The 1990 Crime Control Act banned the manufacturing and importing of semiautomatic assault weapons and created, "Gun free school zones", establishing specific penalties for violations of the Act.

In 1994 former Presidents Gerald Ford, Jimmy Carter and Ronald Reagan wrote to members of the House of Representatives, "We urge your support for a ban on the domestic manufacture of military-style assault weapons as a matter of public safety. Although they account for less than 1% of the guns in circulation, they account for nearly 10% of the guns traced to a crime. In 1993 a Gallup Poll found that 77% of Americans support a ban on the manufacture, sale and possession of semi-automatic assault guns such as the AK-47. The 1989 import ban resulted in an impressive 40% drop in imported assault weapons traced to a crime between 1989 and 1991. While we recognize that assault weapon legislation will not stop all assault weapon crime, statistics prove that we can dry up the supply of these guns, making them less accessible to criminals. We urge you to listen to the American public and to the law enforcement community and support a ban on further manufacture of these weapons".

The Federal Assault Weapons Ban was enacted in 1994 that prohibited the manufacture, transfer or possession, for civilian use, certain semi-automatic firearms defined as "assault weapons" and certain "large capacity" ammunition magazines or "clips". This bill expired on September 13, 2004 in accordance with its 10 year sunset provision.

Also in 1994 two bills were passed, The Brady Handgun Violence Prevention Act was passed that imposed a 5 day waiting period on the purchase of a handgun and requires local law enforcement agencies conduct background checks on purchasers of handguns and the Violent Crime Control and Law Enforcement Act prohibiting the sale, manufacture, importation or possession of specific assault type weapons for a 10 year period. Both bills expired on September 13, 2004 after Congress failed to reauthorize them.

However, the National Instant Criminal Background Check System (NICS) was launched by the FBI in 1998 which requires Federal Firearms Licensees to instantly determine whether a purchaser is eligible to buy firearms. More than 250 million checks have been made leading to 1.3 million denials through 2016.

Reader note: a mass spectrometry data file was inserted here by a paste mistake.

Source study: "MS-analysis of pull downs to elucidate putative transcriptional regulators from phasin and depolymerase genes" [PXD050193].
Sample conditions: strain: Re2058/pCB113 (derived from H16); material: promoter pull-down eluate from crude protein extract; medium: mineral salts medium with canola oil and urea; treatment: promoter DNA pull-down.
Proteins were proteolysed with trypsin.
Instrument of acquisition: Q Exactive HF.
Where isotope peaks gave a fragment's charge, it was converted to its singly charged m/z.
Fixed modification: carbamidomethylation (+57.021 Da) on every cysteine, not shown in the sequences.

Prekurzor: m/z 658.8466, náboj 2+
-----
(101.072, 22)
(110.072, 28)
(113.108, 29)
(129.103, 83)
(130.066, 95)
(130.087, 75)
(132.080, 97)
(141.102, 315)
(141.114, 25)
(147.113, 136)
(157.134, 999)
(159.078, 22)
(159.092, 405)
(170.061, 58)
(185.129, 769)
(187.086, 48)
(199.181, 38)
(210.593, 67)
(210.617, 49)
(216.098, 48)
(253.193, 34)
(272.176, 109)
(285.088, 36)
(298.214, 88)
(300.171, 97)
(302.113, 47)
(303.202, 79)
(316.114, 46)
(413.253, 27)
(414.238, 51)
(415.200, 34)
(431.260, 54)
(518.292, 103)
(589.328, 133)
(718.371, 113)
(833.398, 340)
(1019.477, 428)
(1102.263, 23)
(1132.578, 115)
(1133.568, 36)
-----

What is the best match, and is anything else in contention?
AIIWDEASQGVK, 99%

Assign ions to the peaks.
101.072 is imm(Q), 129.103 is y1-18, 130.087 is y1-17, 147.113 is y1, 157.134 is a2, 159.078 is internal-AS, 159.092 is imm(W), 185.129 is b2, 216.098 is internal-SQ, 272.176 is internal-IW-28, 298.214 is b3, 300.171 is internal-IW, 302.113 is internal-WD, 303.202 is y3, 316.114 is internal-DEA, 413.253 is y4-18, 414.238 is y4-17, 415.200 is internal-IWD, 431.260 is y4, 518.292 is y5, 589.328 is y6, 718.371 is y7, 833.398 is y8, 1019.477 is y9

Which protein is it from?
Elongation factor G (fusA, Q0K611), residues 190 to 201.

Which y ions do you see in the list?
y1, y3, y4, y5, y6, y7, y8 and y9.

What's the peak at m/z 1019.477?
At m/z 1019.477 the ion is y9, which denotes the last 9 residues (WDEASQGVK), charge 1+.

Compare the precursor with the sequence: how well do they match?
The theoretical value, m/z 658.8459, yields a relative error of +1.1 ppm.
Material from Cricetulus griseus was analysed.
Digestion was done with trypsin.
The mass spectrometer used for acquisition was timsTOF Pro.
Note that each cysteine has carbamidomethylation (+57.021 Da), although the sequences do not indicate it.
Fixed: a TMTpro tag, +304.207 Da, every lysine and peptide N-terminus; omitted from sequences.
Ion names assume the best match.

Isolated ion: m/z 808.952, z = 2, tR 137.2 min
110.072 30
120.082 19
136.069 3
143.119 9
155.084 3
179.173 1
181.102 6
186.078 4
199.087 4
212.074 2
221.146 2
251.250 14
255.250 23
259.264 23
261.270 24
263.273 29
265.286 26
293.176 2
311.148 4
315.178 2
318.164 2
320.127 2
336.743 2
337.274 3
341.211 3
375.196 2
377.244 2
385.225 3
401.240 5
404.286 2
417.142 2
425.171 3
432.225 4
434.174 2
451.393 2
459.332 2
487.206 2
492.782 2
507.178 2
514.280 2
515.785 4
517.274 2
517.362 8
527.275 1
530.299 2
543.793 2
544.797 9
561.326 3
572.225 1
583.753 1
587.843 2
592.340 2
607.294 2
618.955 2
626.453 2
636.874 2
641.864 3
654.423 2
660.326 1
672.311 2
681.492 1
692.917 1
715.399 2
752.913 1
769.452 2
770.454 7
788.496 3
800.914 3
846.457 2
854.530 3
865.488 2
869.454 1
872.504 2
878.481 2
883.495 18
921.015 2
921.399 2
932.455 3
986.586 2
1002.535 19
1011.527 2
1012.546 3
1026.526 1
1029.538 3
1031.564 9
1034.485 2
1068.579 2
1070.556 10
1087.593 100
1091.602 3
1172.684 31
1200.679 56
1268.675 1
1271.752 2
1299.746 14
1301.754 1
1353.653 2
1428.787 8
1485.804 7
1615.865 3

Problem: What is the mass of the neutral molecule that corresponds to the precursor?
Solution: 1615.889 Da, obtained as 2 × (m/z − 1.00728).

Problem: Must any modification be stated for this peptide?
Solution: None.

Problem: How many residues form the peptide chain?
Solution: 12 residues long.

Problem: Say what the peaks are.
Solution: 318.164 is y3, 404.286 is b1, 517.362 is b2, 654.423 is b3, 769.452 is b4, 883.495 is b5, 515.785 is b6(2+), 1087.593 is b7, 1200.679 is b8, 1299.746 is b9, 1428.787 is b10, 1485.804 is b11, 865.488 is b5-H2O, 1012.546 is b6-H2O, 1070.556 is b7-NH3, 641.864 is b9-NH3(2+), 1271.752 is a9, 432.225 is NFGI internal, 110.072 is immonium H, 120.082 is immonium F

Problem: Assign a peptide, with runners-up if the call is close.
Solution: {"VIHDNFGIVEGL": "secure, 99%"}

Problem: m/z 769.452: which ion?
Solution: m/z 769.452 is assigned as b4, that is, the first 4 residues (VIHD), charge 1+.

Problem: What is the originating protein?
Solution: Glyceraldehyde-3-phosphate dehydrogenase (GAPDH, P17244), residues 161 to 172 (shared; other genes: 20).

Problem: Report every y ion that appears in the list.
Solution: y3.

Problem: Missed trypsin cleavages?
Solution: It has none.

In 1999 a bill is passed 51 - 50 with Vice President Al Gore casting the deciding vote requiring trigger locks on all newly manufactured handguns and extended the waiting period and background check requirements for sale of firearms at gun shows.

2004 sees Congress failing to continue funding for President George W. Bush's 2001 Project Safe Neighborhoods, to reduce gun and gang crime by networking with local programs promoting community outreach.

In 2008 The National Instant Criminal Background Check Improvement Act was signed by President Bush requiring background checks for legally declared mentally ill individuals who are ineligible to purchase firearms.

The rest is not history yet...many bills have been introduced but not passed or acted on which leaves a lot in limbo and at peril if we are to see supplemental legislation that can make a difference in the current morass we find ourselves experiencing on a regular basis and facing in the future. As is evident by this brief timeline of Congressional action related to firearms regulation there have been notable legislative accomplishments in the past but we appear to be mired in the swamp without a guide to get us out at this point. While the very important considerations of "bump stocks" and the "ghost guns" should be illegal by previously enacted laws they have not been brought before Congress for a vote. Many of the existing laws would cover a multitude of our concerns but there needs to be either a.) better coordination between the various agencies who can enforce the associated legalities and/or 2.) introduce new or in some cases reintroduce those Acts that can and have made a difference that were allowed to "sunset".

We need leaders that are representing a vast majority of Americans who are grieving over the 96 mass "shootings" since 1997 that have been indiscriminate as to race, age, gender, sexual orientation or religious preference. If those currently in office can not take action then those students like David Hogg will make the necessary changes in the near future in spite of the 600 pound gorilla in the corner of the room.

A final a gun owner and hunter I have no fear of, "lawful duty of disclosure", as I have nothing to hide (even at gun shows) and welcome any change that might, hopefully, prevent even one more child from reaching their potential for the sake of our country.